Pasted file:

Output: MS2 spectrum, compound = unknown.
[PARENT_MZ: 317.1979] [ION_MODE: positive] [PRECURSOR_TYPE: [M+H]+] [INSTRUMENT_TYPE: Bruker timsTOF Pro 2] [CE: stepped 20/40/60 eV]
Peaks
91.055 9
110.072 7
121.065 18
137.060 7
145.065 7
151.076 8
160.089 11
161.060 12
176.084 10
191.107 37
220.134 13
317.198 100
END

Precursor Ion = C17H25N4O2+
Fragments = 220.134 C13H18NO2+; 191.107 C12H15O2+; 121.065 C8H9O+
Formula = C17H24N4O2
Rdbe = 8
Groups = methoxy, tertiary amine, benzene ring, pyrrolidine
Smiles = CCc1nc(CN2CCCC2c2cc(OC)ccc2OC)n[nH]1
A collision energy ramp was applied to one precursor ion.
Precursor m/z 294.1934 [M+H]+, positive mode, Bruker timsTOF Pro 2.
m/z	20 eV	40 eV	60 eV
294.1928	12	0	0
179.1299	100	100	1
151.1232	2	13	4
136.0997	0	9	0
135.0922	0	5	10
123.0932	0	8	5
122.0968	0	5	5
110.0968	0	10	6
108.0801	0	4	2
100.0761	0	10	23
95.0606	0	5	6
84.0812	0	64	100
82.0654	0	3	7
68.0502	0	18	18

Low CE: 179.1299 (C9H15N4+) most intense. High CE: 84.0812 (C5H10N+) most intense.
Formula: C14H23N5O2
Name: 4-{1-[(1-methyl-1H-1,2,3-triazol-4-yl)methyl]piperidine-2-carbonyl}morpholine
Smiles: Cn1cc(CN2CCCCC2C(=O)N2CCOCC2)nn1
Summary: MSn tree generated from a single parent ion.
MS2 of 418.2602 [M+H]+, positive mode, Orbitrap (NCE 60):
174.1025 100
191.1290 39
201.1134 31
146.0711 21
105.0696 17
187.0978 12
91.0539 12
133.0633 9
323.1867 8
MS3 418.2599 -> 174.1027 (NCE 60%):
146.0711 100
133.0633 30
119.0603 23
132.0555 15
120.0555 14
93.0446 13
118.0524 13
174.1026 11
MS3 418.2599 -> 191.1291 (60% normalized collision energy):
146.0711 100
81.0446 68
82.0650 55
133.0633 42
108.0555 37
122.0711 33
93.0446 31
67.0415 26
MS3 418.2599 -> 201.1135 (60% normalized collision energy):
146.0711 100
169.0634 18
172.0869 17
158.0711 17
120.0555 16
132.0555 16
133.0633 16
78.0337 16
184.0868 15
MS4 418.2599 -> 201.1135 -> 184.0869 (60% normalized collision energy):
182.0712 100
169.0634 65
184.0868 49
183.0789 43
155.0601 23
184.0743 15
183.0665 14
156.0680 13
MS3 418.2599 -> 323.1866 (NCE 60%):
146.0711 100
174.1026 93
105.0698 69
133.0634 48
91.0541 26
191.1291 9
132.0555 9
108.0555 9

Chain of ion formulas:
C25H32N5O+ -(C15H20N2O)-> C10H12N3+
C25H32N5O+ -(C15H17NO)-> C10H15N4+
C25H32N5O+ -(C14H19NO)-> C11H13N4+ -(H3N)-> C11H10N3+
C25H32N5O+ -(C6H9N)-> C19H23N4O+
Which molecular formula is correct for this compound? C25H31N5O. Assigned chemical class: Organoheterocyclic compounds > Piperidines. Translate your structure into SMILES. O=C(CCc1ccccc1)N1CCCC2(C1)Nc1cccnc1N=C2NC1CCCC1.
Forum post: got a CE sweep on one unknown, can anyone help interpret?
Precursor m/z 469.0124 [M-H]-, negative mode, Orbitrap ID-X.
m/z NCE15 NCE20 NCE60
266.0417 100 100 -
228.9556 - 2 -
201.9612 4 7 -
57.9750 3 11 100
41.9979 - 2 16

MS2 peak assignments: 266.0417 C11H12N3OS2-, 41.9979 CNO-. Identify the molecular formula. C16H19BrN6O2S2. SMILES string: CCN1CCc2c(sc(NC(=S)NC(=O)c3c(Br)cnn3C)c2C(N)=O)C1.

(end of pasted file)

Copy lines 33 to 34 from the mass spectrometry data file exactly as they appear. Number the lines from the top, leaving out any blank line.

110.0968	0	10	6
108.0801	0	4	2